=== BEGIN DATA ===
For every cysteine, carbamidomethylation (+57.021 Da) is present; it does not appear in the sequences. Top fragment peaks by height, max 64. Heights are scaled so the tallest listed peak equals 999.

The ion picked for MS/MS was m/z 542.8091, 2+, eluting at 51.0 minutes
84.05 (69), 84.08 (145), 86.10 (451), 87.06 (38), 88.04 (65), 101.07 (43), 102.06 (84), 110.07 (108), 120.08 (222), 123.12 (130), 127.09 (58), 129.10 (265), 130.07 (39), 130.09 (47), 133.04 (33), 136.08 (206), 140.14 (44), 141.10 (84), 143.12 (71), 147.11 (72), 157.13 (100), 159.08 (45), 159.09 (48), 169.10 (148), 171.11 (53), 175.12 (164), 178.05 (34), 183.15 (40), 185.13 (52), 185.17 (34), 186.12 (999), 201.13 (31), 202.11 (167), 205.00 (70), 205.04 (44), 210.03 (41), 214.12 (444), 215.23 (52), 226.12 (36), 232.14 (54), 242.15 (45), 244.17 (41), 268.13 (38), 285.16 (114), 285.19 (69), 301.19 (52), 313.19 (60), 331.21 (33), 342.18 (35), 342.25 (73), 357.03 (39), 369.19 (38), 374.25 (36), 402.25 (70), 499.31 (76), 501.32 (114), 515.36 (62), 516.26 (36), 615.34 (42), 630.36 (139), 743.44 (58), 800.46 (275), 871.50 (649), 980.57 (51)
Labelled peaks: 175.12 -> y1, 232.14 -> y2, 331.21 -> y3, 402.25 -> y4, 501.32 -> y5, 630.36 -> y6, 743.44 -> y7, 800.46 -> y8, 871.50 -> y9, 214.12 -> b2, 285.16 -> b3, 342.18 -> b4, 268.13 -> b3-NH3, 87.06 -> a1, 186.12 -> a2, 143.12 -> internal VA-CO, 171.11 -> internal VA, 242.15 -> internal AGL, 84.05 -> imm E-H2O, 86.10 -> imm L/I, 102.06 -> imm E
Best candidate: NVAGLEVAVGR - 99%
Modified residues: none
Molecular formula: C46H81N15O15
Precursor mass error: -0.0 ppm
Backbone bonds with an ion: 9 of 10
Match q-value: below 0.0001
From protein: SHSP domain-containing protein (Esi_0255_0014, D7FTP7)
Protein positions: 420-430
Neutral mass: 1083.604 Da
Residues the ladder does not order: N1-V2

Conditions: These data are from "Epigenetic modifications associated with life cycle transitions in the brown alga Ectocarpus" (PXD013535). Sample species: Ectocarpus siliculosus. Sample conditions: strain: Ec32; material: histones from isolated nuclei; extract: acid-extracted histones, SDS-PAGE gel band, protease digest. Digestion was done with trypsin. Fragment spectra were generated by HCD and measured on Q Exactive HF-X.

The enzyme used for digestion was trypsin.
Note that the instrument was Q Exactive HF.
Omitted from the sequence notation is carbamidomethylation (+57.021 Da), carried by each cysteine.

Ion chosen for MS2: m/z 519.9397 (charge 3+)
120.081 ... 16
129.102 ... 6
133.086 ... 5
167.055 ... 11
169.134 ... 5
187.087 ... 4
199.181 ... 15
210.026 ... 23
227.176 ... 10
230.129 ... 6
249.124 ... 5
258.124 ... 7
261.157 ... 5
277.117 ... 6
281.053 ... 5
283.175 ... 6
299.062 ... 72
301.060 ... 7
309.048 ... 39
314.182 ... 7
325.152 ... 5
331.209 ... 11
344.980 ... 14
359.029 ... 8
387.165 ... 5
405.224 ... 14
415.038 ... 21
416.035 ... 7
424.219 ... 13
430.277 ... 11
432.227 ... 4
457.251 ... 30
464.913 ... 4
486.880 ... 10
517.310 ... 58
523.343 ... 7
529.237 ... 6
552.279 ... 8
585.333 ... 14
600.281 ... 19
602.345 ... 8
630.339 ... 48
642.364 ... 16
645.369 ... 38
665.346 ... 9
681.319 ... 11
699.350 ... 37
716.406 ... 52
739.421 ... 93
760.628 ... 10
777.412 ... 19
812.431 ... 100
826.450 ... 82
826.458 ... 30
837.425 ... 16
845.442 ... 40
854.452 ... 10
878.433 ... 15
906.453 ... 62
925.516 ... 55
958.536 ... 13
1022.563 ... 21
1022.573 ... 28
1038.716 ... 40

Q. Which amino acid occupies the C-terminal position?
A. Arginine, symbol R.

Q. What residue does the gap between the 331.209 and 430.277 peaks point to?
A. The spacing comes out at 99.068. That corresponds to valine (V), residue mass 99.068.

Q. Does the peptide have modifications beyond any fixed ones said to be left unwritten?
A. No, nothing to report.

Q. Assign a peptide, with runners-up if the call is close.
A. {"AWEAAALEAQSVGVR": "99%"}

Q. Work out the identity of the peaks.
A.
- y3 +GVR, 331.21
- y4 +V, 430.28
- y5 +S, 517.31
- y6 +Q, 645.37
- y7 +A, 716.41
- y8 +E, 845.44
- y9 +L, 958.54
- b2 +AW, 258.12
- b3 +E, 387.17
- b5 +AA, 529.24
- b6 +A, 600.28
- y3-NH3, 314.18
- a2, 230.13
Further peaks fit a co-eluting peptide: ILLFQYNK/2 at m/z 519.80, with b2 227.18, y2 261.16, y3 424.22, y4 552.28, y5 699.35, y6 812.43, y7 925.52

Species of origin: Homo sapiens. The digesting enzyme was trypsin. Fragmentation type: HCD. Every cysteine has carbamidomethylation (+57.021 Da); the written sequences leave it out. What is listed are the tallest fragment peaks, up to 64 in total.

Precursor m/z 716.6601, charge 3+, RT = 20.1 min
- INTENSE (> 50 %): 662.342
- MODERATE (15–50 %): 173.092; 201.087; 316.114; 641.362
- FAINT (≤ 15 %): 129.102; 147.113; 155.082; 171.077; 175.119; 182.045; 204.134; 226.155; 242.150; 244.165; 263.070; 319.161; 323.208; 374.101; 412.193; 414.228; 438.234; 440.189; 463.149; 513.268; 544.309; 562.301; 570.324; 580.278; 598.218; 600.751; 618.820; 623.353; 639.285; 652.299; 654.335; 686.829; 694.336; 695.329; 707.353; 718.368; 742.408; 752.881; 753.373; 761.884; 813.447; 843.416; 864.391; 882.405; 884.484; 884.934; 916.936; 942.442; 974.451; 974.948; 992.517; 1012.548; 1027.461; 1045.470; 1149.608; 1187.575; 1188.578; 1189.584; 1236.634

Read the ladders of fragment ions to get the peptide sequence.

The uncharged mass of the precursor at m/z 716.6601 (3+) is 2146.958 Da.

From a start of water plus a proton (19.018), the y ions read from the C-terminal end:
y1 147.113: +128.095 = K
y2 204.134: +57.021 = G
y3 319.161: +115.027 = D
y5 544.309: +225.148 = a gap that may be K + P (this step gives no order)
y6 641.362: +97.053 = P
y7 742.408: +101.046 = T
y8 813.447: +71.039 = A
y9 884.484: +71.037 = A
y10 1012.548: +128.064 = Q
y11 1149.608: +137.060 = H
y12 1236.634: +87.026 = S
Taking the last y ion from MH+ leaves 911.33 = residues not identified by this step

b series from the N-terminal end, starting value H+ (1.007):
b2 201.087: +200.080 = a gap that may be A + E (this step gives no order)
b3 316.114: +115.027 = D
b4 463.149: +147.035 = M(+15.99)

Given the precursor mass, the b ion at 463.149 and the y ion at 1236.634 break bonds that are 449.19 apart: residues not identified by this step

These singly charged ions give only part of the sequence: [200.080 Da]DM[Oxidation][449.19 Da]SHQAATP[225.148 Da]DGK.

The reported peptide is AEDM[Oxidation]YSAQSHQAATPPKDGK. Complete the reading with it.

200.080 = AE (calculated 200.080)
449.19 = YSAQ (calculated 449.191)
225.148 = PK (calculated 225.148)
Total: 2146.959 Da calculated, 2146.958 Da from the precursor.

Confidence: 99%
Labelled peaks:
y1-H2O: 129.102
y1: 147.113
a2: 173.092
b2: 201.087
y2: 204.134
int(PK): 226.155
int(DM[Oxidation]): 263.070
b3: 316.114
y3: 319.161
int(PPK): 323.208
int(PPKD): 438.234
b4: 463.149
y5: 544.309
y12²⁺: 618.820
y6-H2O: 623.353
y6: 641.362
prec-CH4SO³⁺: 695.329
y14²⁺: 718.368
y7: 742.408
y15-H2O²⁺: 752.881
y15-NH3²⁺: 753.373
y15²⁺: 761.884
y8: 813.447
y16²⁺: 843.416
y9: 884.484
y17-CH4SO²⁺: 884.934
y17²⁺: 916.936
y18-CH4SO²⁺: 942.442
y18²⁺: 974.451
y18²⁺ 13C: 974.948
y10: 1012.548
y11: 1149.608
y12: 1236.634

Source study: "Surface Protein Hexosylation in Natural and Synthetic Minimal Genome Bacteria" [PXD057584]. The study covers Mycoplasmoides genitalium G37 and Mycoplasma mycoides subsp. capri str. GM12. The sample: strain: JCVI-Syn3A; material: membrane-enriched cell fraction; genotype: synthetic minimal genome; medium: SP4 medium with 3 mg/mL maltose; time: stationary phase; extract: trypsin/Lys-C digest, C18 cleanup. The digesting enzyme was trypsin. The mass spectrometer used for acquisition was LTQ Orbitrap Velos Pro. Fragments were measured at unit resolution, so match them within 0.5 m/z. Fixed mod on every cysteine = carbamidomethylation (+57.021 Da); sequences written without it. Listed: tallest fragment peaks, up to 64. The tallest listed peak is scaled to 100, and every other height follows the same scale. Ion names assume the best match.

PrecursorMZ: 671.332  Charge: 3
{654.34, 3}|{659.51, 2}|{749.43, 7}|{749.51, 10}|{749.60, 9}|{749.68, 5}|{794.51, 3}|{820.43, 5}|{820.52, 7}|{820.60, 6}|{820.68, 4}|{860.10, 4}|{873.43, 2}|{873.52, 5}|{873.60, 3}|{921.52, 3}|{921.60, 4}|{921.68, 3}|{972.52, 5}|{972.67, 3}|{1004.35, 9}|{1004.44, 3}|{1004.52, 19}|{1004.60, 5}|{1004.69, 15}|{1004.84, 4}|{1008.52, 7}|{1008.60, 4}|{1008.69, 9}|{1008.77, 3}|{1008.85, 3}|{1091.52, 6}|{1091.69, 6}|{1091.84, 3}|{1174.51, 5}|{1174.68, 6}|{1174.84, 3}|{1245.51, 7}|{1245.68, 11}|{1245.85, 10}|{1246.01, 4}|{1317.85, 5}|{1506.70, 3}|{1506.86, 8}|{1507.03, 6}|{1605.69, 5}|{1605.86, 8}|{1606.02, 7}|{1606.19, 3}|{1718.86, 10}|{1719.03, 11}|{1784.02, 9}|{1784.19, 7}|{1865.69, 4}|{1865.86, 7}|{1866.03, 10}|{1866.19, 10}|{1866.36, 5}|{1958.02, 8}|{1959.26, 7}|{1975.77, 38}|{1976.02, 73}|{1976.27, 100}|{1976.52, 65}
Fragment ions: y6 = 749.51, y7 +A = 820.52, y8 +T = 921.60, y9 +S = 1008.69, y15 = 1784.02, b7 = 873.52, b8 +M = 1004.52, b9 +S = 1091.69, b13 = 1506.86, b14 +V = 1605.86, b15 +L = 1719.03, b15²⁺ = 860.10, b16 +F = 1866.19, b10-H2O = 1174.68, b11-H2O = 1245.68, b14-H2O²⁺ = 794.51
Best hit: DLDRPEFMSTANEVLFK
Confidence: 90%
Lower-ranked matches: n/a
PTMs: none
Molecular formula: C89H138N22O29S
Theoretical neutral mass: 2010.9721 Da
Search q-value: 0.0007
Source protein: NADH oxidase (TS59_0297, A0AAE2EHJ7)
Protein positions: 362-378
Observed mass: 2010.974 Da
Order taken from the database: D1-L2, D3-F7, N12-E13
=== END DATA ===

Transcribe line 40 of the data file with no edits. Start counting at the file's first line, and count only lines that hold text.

325.152 ... 5